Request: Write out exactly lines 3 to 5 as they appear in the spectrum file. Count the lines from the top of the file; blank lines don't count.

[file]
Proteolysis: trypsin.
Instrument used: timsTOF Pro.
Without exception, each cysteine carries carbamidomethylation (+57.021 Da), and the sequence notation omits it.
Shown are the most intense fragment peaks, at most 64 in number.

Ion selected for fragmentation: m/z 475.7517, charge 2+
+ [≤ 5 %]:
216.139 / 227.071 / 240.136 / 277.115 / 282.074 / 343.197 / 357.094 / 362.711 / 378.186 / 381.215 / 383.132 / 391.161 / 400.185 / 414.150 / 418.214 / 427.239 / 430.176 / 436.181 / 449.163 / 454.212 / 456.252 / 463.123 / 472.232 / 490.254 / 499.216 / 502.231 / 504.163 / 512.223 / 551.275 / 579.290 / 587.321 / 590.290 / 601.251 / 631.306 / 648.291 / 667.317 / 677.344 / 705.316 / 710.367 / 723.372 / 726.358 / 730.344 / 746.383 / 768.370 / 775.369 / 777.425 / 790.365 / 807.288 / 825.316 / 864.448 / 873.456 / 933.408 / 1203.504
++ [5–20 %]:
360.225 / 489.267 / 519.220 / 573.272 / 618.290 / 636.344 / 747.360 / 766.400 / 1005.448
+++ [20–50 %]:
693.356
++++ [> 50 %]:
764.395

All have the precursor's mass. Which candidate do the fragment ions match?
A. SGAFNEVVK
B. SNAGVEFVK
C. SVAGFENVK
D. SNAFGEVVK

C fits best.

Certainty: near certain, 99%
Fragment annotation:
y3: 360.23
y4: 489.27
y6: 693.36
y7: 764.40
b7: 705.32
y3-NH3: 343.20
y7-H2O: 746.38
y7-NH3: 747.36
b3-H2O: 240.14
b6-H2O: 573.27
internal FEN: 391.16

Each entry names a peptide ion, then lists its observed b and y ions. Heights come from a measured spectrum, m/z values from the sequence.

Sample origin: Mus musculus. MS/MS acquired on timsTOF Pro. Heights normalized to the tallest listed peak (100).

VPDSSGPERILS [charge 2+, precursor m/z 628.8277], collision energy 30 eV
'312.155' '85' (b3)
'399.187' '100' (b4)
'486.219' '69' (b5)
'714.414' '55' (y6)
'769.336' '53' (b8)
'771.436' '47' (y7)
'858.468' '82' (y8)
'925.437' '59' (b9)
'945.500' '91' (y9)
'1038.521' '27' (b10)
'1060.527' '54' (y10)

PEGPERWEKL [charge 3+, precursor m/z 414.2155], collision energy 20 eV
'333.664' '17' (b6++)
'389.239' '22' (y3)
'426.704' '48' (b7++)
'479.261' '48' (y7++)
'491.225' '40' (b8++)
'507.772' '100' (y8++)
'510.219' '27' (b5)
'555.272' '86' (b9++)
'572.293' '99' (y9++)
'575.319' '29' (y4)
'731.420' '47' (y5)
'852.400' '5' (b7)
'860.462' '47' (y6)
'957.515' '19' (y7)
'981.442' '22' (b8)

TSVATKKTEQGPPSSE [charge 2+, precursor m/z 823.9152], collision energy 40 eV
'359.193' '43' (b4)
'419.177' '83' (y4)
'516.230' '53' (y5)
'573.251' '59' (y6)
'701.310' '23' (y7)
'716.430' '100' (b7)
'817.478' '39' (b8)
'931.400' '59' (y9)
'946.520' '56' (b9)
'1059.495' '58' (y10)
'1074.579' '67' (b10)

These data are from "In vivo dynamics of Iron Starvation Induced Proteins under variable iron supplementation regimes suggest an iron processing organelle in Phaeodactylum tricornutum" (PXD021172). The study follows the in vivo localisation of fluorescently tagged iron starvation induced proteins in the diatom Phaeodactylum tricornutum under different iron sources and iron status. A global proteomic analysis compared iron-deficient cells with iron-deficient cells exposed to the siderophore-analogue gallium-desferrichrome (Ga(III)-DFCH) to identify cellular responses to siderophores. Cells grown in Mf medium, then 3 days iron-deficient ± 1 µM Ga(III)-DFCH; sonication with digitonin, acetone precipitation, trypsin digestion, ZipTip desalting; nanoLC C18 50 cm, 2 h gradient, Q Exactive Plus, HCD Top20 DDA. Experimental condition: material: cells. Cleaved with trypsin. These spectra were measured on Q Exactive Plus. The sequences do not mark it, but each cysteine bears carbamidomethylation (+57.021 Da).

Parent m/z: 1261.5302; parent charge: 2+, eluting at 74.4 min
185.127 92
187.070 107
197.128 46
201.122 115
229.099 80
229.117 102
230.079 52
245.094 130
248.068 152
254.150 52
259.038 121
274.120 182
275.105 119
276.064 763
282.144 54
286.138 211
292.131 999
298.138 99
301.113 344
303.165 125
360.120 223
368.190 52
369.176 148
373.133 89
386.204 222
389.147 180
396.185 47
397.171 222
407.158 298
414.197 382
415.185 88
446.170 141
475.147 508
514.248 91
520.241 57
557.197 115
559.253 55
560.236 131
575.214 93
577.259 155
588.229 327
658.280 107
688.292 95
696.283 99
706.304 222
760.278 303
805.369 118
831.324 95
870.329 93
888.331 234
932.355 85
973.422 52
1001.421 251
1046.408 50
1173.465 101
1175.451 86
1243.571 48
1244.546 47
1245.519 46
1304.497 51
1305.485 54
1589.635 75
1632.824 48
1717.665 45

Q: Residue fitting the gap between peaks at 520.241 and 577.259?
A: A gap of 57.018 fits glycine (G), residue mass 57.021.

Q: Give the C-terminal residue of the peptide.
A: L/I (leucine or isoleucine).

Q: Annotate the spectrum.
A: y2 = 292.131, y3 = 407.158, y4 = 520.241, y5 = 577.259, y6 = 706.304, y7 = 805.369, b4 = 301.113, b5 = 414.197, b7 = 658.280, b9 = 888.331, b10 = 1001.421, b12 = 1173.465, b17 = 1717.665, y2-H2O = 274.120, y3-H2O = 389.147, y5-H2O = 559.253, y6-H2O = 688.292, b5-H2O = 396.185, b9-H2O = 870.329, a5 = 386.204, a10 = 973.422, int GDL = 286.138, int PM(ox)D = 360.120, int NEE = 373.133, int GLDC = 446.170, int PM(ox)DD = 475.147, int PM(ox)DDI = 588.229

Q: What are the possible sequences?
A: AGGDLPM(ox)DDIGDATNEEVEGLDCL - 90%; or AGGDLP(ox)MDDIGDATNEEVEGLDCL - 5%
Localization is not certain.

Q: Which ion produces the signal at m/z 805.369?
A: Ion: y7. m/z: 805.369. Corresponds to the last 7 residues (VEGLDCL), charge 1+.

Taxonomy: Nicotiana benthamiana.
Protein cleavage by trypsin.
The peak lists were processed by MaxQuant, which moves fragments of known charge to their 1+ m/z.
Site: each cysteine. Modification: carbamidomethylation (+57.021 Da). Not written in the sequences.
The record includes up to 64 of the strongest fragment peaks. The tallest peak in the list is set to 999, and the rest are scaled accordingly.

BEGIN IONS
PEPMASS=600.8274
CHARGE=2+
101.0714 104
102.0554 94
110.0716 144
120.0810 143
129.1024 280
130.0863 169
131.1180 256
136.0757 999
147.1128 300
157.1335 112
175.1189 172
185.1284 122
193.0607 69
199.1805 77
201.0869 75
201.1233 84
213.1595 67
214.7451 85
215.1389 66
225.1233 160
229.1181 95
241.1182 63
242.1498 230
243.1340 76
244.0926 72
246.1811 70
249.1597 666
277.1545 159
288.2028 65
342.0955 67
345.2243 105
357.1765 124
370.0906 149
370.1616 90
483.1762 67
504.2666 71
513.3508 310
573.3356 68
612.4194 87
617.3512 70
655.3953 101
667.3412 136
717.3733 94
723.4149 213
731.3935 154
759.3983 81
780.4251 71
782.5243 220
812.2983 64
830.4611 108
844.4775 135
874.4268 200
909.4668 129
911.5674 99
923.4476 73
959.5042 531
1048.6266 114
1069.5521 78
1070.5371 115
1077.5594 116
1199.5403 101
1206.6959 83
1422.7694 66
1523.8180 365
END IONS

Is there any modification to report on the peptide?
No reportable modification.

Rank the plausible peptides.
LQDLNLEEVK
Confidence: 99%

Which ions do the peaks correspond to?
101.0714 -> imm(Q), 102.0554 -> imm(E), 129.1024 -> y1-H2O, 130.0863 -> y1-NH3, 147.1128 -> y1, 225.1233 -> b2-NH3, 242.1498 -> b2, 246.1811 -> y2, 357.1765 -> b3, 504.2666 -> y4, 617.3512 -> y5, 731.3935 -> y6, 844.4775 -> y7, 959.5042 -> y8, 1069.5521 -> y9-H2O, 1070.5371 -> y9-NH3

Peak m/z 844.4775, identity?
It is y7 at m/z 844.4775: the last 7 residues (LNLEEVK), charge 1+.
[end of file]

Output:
Without exception, each cysteine carries carbamidomethylation (+57.021 Da), and the sequence notation omits it.
Shown are the most intense fragment peaks, at most 64 in number.

Ion selected for fragmentation: m/z 475.7517, charge 2+